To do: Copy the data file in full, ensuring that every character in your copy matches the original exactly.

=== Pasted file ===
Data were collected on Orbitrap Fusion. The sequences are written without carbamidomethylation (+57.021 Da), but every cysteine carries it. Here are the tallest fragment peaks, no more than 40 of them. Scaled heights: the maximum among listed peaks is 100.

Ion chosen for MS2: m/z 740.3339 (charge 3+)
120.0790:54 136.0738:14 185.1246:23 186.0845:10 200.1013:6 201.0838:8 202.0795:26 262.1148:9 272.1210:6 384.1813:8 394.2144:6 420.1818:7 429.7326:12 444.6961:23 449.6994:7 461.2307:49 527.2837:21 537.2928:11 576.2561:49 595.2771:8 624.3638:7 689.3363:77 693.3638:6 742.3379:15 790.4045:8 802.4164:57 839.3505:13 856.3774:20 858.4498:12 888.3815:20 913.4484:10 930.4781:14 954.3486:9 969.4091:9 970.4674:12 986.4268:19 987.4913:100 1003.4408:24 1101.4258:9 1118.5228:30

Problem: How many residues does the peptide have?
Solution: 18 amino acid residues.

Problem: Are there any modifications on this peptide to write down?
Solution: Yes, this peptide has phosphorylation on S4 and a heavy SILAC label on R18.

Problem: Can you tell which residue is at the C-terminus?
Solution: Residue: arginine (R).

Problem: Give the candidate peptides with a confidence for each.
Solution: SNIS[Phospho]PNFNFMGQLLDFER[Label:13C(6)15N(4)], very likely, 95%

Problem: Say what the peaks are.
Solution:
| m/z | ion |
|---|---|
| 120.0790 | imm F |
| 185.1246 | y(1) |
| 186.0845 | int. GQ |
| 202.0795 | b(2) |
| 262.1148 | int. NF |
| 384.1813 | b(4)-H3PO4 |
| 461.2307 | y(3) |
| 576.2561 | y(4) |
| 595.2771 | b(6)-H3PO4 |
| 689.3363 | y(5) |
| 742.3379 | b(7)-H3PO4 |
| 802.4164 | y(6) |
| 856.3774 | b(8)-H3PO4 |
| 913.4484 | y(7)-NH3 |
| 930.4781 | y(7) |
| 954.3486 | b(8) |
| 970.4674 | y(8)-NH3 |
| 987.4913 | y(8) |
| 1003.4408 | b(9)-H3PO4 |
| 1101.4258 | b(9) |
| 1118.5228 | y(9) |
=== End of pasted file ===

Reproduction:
Data were collected on Orbitrap Fusion. The sequences are written without carbamidomethylation (+57.021 Da), but every cysteine carries it. Here are the tallest fragment peaks, no more than 40 of them. Scaled heights: the maximum among listed peaks is 100.

Ion chosen for MS2: m/z 740.3339 (charge 3+)
120.0790:54 136.0738:14 185.1246:23 186.0845:10 200.1013:6 201.0838:8 202.0795:26 262.1148:9 272.1210:6 384.1813:8 394.2144:6 420.1818:7 429.7326:12 444.6961:23 449.6994:7 461.2307:49 527.2837:21 537.2928:11 576.2561:49 595.2771:8 624.3638:7 689.3363:77 693.3638:6 742.3379:15 790.4045:8 802.4164:57 839.3505:13 856.3774:20 858.4498:12 888.3815:20 913.4484:10 930.4781:14 954.3486:9 969.4091:9 970.4674:12 986.4268:19 987.4913:100 1003.4408:24 1101.4258:9 1118.5228:30

Problem: How many residues does the peptide have?
Solution: 18 amino acid residues.

Problem: Are there any modifications on this peptide to write down?
Solution: Yes, this peptide has phosphorylation on S4 and a heavy SILAC label on R18.

Problem: Can you tell which residue is at the C-terminus?
Solution: Residue: arginine (R).

Problem: Give the candidate peptides with a confidence for each.
Solution: SNIS[Phospho]PNFNFMGQLLDFER[Label:13C(6)15N(4)], very likely, 95%

Problem: Say what the peaks are.
Solution:
| m/z | ion |
|---|---|
| 120.0790 | imm F |
| 185.1246 | y(1) |
| 186.0845 | int. GQ |
| 202.0795 | b(2) |
| 262.1148 | int. NF |
| 384.1813 | b(4)-H3PO4 |
| 461.2307 | y(3) |
| 576.2561 | y(4) |
| 595.2771 | b(6)-H3PO4 |
| 689.3363 | y(5) |
| 742.3379 | b(7)-H3PO4 |
| 802.4164 | y(6) |
| 856.3774 | b(8)-H3PO4 |
| 913.4484 | y(7)-NH3 |
| 930.4781 | y(7) |
| 954.3486 | b(8) |
| 970.4674 | y(8)-NH3 |
| 987.4913 | y(8) |
| 1003.4408 | b(9)-H3PO4 |
| 1101.4258 | b(9) |
| 1118.5228 | y(9) |